The opinion of the court was delivered by: B. Lynn Winmill Chief Judge United States District Court
MEMORANDUM DECISION AND ORDER
Before the Court is a Motion for Summary Judgment (Dkt. 15) by Defendants IHC Health Services, Inc. and Intermountain Healthcare, Inc. (collectively, the Hospital). The Court heard oral argument on September 13, 2011. Having considered the parties' arguments, and being familiar with the record, the Court will deny the motion in part, and grant the motion in part, as more fully expressed below.
Plaintiff Cindy Hurst was first employed with the Hospital in August 1988 as the Emergency Room Unit Secretary. Perrigot Aff. (Ex. B) at ¶ 3, Dkt. 16-2. Since that time, Hurst's assignments have changed a number of times. In March 2008, when Hurst's primary assignment was in the Hospital recovery room, she began part-time work for the Harris Laser Care Clinic. Hurst Dep. (Ex. A) at 27:11-19, Dkt. 16-1. The Clinic was established, owned and operated by surgeon Eric Harris, MD. Dr. Harris staffed the Clinic with Hospital employees such as Hurst, through an agreement with the Hospital. Perrigot Aff. at ¶¶ 5-6. Hurst resigned her primary assignment in the recovery room in January 2009, and received a new primary assignment working "full-time" in the Clinic. Hurst Dep., at 27:23-25. Hurst still maintained on-call shifts in the recovery room, roughly three times per month. Id. at 44:23 - 46:1.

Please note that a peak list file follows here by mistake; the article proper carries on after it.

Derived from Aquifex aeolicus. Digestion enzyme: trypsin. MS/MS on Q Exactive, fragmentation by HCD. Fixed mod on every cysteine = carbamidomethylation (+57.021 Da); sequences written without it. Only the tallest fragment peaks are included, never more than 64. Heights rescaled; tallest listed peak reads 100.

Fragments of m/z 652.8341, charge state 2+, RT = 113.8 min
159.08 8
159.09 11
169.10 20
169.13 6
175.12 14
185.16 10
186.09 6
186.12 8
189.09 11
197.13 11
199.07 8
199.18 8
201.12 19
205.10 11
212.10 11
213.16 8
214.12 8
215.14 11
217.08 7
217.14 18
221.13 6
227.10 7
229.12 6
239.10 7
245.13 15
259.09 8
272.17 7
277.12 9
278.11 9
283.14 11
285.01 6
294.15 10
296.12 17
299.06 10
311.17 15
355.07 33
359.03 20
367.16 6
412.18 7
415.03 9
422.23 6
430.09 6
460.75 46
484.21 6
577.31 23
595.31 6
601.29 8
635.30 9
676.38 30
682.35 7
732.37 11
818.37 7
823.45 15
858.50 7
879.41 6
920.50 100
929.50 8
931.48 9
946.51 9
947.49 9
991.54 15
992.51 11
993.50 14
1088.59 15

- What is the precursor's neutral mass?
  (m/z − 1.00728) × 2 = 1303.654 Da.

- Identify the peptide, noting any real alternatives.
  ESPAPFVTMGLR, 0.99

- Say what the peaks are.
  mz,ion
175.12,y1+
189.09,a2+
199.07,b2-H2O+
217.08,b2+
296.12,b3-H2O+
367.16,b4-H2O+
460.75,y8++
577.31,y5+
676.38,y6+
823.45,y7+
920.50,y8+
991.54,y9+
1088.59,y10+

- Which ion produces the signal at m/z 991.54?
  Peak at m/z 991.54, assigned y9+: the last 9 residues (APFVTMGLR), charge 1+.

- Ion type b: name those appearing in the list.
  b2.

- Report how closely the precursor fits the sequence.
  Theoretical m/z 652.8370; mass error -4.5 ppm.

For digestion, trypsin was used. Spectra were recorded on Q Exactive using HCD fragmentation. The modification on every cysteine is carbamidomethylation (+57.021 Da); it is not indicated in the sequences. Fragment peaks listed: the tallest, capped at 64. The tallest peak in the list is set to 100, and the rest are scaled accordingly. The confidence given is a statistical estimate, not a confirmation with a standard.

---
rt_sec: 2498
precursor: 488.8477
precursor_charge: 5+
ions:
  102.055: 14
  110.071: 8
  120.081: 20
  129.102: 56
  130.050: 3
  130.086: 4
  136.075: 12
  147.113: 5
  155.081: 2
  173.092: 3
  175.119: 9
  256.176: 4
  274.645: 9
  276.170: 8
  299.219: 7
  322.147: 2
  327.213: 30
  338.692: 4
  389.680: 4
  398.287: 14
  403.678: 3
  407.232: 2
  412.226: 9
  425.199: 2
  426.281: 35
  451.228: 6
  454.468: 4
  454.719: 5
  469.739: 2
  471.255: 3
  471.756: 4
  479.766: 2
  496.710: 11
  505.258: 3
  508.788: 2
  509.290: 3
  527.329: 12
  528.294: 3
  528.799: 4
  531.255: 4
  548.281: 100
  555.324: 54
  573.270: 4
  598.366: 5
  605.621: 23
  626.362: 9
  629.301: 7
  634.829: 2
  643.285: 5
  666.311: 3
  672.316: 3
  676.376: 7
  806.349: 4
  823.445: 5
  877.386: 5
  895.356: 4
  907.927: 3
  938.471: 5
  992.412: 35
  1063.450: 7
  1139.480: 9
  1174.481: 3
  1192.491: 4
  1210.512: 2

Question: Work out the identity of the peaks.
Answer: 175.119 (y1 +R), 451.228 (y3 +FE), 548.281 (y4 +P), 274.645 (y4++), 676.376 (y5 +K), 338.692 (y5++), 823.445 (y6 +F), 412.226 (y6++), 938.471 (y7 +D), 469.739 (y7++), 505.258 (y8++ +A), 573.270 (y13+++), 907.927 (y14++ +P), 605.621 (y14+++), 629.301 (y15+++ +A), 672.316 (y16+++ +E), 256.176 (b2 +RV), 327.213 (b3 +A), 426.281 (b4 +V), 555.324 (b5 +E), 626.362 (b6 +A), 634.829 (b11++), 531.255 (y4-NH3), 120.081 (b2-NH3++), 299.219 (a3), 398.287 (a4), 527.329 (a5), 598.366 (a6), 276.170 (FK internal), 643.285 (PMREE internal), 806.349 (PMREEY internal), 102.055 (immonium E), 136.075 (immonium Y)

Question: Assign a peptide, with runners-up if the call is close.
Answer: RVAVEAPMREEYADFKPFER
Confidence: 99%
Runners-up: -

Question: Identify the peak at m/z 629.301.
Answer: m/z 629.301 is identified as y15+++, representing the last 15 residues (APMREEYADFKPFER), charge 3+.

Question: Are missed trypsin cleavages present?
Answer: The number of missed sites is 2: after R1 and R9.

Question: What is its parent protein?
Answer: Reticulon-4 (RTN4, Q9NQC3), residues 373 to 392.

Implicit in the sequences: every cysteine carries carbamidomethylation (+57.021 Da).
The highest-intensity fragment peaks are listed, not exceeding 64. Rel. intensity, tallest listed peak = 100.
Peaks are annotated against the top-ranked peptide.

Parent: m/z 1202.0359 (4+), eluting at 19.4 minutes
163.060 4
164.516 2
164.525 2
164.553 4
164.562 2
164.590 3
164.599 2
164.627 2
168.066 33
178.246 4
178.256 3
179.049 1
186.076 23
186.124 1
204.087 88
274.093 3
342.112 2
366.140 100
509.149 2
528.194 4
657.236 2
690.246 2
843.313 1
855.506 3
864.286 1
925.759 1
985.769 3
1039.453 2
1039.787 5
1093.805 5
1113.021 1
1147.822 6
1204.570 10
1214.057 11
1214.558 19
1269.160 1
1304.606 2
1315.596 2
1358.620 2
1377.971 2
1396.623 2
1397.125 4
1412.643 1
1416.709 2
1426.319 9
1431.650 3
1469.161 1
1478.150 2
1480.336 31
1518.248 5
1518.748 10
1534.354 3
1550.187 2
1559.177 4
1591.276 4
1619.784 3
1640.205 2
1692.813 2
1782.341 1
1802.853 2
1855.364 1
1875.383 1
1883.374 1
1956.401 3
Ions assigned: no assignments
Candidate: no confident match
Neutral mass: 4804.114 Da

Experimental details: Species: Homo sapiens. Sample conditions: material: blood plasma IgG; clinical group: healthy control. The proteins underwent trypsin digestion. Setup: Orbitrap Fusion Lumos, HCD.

All employees of the Hospital, including Hurst, are employed at-will, as provided in the Hospital's employee handbook. Hurst Dep. at 161:9-22; Perrigot Aff. at ¶ 17, Attachment 12 at 2, Dkt. 16-3 at 26.